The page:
Daniel Andrés López, "Lukács: Praxis and the Absolute" (Haymarket Books, 2020)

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The Hungarian Marxist philosopher George Lukács has long occupied a complicated place in the Marxist canon of thinkers, both his lived and theoretical practice subject to much critical commentary and debate. While History and Class Consciousness is considered to be a classic of critical sociology, it has also often been held at arms length by Marxists, many of whom find it’s use of Hegelian speculative philosophy unhelpful, while others find the overemphasis on praxis at the expense of other forms of life and inquiry reductive. In spite of these hesitations, the text has maintained a canonical status for a century now, leaving philosophers on the left with a difficult set of questions about how to read it and what to do with it.

Stepping into this difficult terrain is Daniel Andres Lopez with his massive book Lukács: Praxis and the Absolute (Haymarket Books, 2020). Lopez’s work reconstructs Lukács’ thought of the 1920’s by putting it back into it’s tumultuous context, allowing us not only to get a close look at the theory, but it’s purpose in maintaining political, historical and philosophical clarity in a world filled with war, revolution and upheaval. Much like our current moment, Lukács occupied a time where everything seemed possible, but translating the infinite possibilities into concrete realities was a formidable challenge, and would require not only the courage to step into physical danger, but also political confusion. Nothing in this moment was guaranteed, so rigorous philosophical speculation was required, and Lukács stepped in to provide communists with a rigorous theoretical framework.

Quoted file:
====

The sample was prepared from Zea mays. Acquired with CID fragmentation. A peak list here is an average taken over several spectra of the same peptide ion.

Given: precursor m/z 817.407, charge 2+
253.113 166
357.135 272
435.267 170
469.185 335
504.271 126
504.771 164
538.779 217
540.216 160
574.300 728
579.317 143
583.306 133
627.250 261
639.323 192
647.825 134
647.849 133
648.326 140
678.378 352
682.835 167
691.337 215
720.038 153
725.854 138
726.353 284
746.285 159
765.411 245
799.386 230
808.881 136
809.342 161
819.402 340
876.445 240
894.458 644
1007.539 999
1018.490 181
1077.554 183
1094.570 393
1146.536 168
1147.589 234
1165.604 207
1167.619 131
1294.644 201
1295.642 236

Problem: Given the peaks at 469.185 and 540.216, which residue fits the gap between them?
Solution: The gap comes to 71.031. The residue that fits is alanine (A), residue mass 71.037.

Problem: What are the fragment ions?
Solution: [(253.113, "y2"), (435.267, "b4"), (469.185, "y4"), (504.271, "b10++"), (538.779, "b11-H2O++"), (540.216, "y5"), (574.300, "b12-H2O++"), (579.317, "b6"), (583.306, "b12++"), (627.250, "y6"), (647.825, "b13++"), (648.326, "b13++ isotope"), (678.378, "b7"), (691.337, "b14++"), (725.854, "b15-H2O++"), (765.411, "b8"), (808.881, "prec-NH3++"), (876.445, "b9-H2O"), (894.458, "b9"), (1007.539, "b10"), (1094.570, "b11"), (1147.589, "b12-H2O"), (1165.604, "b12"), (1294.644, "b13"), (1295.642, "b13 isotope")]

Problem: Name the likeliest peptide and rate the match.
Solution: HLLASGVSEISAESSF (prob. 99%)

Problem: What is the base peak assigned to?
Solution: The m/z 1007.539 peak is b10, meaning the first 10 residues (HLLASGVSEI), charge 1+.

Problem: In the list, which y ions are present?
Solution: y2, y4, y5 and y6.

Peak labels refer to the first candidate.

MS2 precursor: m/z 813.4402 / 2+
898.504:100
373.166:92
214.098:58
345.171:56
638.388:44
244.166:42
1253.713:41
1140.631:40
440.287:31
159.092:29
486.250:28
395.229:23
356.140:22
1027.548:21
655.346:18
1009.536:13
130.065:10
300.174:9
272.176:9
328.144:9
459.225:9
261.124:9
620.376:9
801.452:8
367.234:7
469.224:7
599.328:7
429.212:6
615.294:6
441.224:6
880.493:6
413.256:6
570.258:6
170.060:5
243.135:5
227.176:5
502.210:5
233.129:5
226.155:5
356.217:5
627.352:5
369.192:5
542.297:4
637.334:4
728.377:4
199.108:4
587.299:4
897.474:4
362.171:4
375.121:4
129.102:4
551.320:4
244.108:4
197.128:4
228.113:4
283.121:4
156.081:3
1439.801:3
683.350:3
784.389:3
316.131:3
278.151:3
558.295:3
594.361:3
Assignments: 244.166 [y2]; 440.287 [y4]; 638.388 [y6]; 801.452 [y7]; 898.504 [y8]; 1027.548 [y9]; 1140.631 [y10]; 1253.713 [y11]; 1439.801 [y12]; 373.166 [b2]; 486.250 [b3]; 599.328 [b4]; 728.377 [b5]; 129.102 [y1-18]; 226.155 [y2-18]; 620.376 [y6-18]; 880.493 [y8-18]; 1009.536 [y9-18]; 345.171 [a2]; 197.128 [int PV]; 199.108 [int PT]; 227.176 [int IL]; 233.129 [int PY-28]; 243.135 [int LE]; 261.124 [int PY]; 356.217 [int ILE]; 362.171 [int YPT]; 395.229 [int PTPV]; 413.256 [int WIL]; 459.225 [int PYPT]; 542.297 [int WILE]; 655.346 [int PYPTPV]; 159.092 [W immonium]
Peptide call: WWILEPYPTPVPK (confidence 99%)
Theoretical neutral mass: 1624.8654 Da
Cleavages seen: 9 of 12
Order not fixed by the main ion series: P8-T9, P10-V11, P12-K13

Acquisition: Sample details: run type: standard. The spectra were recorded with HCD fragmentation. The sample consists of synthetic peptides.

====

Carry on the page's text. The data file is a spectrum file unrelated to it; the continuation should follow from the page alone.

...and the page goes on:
However, this book goes well beyond simply reconstructing Lukács theoretical output. Rather than be satisfied with writing a straightforward commentary, this book is interested in wrestling with Lukács’ successes as well as his limitations. To that effect, Lopez works through a number of critiques of Lukács, both of others as well as his own. This allows him to explore various other questions on the margins of Lukács’ work about the relation between philosophical theory and political practice, and the role of critical thinking in emancipatory movements. The scope and rigor of the text, as well as the various questions and themes it addresses, will make this an incredible resource not just for newcomers to Lukács, or those seasoned in his thought, but for all those interested in learning how to think, and how to translate that thinking into action.

Published as part of the Historical Materialism book series.

Daniel Andres Lopez is an honorary research associate with the Thesis Eleven Forum for Social and Political Theory. His work has appeared in a number of places, including the journal Historical Materialism. He is an editor at Jacobin.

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